Justification of Red List Category
This species is classified as Near Threatened as it has a moderately small population which is probably declining owing to habitat loss and degradation in parts of its range, and within which all subpopulations are small. Further population estimates could result in its uplisting to Vulnerable.
The population is preliminarily estimated to number at least 10,000 individuals, roughly equating to 6,700 mature individuals. This requires confirmation.
The population is suspected to be in decline owing to ongoing deforestation and habitat destruction.
Pseudocolopteryx dinellianus occurs within a discrete range in north Argentina (Tucumán, Santiago del Estero, Santa Fe, Córdoba, and possibly Salta), with presumed wintering records from north Formosa, Argentina (J. C. Chebez in litt. 1995, 1999), adjacent Bolivia (two specimens collected in Tarija, 1926) and Paraguay (seven records, four from the Chaco and three from the Oriente) (Lowen et al. 1996). It is more or less common in Córdoba, where the major global stronghold is protected by the Bañados del Río Dulce and Laguna de Mar Chiquita Natural Park, and frequent in Santiago del Estero, but there are no recent records for Tucumán. In some areas it may be declining due to agricultural conversion; however, extensive areas of suitable habitat remain in its breeding and wintering ranges, and the population seems relatively stable.
It inhabits periodically flooded rushy and grassy marsh vegetation and shrubbery near watercourses in lowland scrub, with nests found in bushes, rushes and tall grass.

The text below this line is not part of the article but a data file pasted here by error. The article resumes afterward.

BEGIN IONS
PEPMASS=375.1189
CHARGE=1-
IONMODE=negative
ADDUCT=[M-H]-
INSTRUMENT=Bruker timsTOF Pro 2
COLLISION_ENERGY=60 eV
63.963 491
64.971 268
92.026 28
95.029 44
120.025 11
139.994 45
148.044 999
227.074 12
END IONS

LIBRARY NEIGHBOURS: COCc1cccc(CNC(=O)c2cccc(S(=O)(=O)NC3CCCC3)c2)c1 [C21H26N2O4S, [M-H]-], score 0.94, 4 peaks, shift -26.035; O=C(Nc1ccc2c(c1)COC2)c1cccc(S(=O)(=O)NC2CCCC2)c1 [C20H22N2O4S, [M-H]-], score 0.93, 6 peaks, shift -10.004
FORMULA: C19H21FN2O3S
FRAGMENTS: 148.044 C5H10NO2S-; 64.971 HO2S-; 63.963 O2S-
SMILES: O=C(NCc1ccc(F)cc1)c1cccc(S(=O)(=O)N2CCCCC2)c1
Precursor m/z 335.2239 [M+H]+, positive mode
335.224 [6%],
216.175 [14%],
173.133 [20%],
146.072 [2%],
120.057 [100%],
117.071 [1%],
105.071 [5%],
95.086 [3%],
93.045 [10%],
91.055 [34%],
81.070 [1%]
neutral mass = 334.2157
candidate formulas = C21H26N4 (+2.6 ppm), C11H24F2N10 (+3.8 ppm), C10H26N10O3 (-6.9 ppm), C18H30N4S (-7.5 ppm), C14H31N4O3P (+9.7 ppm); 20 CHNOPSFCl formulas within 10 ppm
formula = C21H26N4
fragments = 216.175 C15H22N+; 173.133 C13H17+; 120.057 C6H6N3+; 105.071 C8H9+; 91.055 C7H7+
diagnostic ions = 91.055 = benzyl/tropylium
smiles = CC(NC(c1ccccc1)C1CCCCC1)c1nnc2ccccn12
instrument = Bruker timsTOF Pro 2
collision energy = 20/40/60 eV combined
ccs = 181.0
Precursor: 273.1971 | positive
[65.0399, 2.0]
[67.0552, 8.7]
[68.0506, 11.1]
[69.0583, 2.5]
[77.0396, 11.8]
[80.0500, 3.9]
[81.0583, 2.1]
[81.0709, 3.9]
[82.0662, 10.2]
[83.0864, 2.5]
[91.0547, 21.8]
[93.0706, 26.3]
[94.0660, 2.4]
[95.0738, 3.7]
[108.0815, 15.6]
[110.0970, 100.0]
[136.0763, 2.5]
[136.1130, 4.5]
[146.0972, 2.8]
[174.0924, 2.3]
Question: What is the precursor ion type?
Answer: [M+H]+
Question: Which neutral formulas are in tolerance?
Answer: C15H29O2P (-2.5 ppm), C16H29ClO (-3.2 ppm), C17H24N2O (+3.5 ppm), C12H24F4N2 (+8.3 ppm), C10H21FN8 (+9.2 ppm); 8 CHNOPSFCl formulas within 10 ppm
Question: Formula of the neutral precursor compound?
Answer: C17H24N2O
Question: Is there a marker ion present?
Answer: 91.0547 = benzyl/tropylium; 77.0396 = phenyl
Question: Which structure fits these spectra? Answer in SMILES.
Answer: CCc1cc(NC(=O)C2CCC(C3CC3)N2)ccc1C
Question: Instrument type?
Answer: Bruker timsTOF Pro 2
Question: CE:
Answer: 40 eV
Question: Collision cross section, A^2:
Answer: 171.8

Canalisation may affect the wetlands of Bañados del Río Dulce and Laguna de Mar Chiquita (J. C. Chebez in litt. 1995, 1999), and there are other modifications to wetlands occurring within its range (Hayes et al. 1994). Where it inhabits drier savanna-type vegetation, it is probably under some pressure from agricultural conversion.
Conservation Actions Underway
The stronghold is Bañados del Río Dulce and Laguna de Mar Chiquita Natural Park (Argentina). In the non-breeding season it occurs in San Antonio Private Nature Reserve and Tacuara National Park, Paraguay.
11.5 cm. Small, pale yellow and brown flycatcher. Upperparts pale olivaceous brown, with plainer brown crown. Underparts yellow, brighter on throat. Faint buffy wing-bars. Similar spp. Most similar to Warbling Doradito P. flaviventris which is browner above with a more rufescent crown; often shows a squared-off head shape, well rounded in Dinelli's. Voice A series of soft, high pitched chattered and fast rolling notes chrrret-chrrret chrrrut ended up in a very thin íík. Hints Generally conspicuous and tame in their shrubby habitat, but not always easy to locate.
Text account compilers
Capper, D., Mazar Barnett, J., O'Brien, A., Sharpe, C J & Symes, A.
BirdLife International (2018) Species factsheet: Pseudocolopteryx dinelliana. Downloaded from http://www.birdlife.org on 20/01/2018. Recommended citation for factsheets for more than one species: BirdLife International (2018) IUCN Red List for birds. Downloaded from http://www.birdlife.org on 20/01/2018.